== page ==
Even before the pandemic hit, sometimes I just didn’t feel like going to the gym because of pain or just plain not wanting to make the trip. If I didn’t get a good walk in, I strapped into my gear and did some simple workouts at home. It’s what a lot of us are doing now.

At the time of writing, home deliveries haven’t completely stopped even if retail stores in most states have closed due to contagion risks. You don’t have to invest hundreds or thousands of dollars in expensive equipment that’ll require complicated assembly in a time when not even food delivery drivers can come to your door. A simple gym mat will do, I got a padded one in the kids’ section at IKEA that’s less harsh than plopping a yoga mat on these harsh hardwood floors. Free weights and resistance bands can easily be shipped if you don’t already have them, or opt for exercises that don’t require them.

Amazon also sells these elliptical machines with pretty simple assembly where they have stretchy resistance bands instead of standing poles. I always risked falling using the bands standing up, so I just tucked it underneath my desk to use like a recumbent bike during long bouts and writing and shitposting. And I got barely 80 square feet in this room!

While none of this replaces the plethora of equipment you’d get at a real gym, during this awful time it’s a decent substitute so you’re not doomed to atrophying in that gaming chair. Then when things are somewhat safe again, you also got workout routines for those days you just don’t feel like schlepping to the gym.


Make the Absolute Most of It

A group of girls playing with colorful frosting.

So, this part can be hard if you’re feeling incredibly anxious (hi! It’s me!) and it makes it harder to see the awesome parts of working at home. Throw in having to make sure your kids stay on top of their online lessons and the toll of social distancing, and it’s understandable you won’t see the forest for the trees. Once again, that’s because telework is freaking awesome when we’re not facing a pandemic that this country is woefully unprepared for.

Home decor is probably not at the top of your priority list right now. But if you’re thinking of transitioning to working at home permanently? Check out some of our ideas for color schemes and layouts so you can figure out what kind of setup fits your vibes best. It’s your space, you can do whatever you want with it! No rules about what you can and can’t put up in your sad little cubicle. Whatever you want or need can be within reach of your workspace. If you’re a tea drinker, you don’t have to worry about the communal Keurig spitting out ass water that still tastes like coffee. You can make your own tea to your heart’s content.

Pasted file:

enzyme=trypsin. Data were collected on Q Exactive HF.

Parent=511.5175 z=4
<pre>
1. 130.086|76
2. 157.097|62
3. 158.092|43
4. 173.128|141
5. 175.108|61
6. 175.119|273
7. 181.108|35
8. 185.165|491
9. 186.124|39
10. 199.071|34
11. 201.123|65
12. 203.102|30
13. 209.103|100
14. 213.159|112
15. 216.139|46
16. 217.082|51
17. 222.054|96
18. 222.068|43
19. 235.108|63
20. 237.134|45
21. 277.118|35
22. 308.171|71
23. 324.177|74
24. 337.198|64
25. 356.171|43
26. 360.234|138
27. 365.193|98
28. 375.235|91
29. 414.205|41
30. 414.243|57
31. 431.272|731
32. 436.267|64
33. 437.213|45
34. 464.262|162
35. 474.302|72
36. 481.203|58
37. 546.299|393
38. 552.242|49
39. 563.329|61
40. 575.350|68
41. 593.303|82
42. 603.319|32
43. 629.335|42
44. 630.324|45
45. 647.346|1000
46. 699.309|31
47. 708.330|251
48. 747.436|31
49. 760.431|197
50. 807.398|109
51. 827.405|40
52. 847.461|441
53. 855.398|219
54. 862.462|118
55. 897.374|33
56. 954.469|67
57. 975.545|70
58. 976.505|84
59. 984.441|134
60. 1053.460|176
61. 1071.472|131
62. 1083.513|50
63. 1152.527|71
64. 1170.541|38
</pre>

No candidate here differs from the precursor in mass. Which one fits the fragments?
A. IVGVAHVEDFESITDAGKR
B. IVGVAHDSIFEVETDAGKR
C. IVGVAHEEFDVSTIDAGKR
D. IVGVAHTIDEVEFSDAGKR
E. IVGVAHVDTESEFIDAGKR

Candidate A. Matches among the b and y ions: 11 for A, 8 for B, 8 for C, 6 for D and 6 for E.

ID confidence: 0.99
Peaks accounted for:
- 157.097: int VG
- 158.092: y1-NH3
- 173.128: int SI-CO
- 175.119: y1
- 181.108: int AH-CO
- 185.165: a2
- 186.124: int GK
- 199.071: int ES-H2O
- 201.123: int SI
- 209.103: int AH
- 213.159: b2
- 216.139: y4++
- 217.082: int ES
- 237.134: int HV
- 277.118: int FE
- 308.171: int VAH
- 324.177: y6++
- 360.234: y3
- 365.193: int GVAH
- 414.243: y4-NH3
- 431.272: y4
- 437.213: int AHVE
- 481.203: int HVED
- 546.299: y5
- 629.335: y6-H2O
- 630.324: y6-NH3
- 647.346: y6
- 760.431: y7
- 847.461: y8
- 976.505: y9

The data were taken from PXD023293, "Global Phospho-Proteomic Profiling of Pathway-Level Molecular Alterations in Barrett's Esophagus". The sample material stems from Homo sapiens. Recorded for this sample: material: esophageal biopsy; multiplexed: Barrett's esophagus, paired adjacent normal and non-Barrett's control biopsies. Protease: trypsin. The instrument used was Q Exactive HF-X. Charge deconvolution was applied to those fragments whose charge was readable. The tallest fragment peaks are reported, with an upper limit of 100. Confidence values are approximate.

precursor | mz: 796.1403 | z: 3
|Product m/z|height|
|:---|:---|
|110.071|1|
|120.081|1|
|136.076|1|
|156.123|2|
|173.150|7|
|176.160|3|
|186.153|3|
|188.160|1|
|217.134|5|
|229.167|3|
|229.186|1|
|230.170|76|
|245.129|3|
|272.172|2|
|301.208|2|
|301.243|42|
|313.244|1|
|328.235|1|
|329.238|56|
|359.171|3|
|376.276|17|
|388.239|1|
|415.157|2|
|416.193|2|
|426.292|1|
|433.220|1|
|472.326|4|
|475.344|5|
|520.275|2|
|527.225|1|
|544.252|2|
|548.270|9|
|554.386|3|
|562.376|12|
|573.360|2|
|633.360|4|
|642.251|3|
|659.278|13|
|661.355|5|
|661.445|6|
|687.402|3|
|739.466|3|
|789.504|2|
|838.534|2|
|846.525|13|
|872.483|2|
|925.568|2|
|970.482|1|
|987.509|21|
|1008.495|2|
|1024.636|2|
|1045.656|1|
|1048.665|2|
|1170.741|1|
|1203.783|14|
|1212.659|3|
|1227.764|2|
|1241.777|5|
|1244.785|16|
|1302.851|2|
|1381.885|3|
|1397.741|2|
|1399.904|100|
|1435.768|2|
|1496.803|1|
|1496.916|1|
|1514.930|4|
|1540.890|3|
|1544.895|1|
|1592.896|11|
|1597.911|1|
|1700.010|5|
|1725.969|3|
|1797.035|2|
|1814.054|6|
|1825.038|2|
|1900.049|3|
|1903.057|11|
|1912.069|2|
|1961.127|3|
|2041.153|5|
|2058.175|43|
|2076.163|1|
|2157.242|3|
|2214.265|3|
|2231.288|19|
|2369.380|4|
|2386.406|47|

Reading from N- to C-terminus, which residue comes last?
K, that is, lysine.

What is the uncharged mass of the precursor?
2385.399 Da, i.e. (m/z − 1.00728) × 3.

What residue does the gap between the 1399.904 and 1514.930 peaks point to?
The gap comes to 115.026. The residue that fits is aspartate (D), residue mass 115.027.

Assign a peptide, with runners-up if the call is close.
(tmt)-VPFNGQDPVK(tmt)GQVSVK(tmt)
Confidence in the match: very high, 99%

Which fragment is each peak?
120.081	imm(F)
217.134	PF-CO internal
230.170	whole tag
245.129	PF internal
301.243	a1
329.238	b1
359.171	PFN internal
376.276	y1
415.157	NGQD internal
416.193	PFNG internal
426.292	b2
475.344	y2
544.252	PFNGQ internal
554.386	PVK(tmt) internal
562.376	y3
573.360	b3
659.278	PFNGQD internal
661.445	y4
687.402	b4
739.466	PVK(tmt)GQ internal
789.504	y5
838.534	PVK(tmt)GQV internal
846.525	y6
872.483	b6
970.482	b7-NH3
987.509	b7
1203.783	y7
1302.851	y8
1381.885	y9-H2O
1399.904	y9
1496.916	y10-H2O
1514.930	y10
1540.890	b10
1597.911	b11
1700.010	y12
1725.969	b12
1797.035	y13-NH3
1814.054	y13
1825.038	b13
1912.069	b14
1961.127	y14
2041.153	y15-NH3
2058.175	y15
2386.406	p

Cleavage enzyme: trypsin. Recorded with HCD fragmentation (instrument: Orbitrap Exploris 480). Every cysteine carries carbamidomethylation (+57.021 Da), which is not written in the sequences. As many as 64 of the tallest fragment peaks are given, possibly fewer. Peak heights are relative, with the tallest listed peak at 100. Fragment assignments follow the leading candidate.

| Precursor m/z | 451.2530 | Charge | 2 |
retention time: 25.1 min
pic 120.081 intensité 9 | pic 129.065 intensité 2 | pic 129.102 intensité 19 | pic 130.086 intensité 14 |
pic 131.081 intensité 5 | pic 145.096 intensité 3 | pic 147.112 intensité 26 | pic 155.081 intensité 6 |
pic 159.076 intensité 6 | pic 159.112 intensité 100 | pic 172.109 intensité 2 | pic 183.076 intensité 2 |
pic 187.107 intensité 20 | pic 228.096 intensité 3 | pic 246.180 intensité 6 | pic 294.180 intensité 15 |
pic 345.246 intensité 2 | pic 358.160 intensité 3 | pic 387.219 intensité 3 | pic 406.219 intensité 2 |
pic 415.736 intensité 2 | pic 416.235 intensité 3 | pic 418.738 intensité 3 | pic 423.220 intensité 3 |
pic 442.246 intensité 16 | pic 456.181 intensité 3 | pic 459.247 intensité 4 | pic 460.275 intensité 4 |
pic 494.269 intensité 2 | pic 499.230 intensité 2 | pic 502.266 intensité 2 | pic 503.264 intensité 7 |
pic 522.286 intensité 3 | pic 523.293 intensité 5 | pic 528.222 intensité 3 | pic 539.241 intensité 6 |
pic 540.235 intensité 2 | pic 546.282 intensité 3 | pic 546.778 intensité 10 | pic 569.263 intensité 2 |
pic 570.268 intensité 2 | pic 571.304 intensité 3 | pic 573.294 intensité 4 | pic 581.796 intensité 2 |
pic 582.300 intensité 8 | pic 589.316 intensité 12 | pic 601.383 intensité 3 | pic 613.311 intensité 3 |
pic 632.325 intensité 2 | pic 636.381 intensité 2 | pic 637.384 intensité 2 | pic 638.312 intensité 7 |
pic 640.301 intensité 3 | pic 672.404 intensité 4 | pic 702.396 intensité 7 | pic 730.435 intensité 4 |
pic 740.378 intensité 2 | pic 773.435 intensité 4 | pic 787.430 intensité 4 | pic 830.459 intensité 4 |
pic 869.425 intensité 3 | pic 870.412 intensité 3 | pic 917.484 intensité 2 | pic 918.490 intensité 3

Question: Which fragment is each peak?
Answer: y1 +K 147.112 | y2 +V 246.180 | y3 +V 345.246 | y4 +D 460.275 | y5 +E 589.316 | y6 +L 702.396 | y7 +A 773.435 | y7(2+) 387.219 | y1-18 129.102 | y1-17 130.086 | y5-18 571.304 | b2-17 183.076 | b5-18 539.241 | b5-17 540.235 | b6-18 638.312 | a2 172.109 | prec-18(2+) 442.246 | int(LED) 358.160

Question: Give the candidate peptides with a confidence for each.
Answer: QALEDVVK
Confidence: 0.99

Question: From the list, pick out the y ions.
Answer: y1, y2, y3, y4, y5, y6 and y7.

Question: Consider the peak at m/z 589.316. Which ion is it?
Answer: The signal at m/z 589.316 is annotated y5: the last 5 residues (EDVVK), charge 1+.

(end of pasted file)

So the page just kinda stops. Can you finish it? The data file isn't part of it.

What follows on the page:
Assuming that it’s okay with the other inhabitants of your home, play whatever music you want. Leave entire seasons of TV shows running in the background. Or just enjoy the silence, if you’re lucky enough to have it. (It only exists in small bursts where I live.) You don’t have to listen to what’s-his-face blather at the water cooler about sports teams or have your workflow constantly interrupted by some irksome meeting request because your boss likes to hear himself talk. No, you can crank up whatever you want AND IT RULES.

Clothes? Leave the suit and tie (or pantyhose) in the closet. Or don’t, we’re not your keepers. Some people find that dressing in their “real” clothes helps them focus and feel like they’re working then they change when they’re done. Do whatever works for you. Me, I didn’t fight to leave the financial industry to constrict myself in pantyhose in Bronx summers that have killed people. Fuck that with a rusty pitchfork, you’ll have to clutch my athleisure from my warm toasty hands happily clacking at this laptop. My toad could give a crap what I wear. If you feel you have to make that separation and wear your professional clothes despite no one seeing it, do it. Otherwise, make the most of not having to be around these people and wear what you want.

Also, no one looks below your waist on those Zoom calls, so…feel free to just wear pajama pants under that button-down for the camera!


It’s a tough and scary time right now, and even those of us who are seasoned at working from home are feeling anxious and sorely missing our favorite coffee shops, restaurants, friends’ houses, and other sanctuaries. Like I’ve been saying, working at home and having flexibility is fantastic and what society needs to shift towards for professional sector work regardless of which tax form you receive. But since we’ll be stuck making the best of things for the foreseeable future and it happened so fast, take it from us work-at-home long-timers– it’s possible to demarcate your space a little and try to spend time outside if you can and there’s enough social distancing.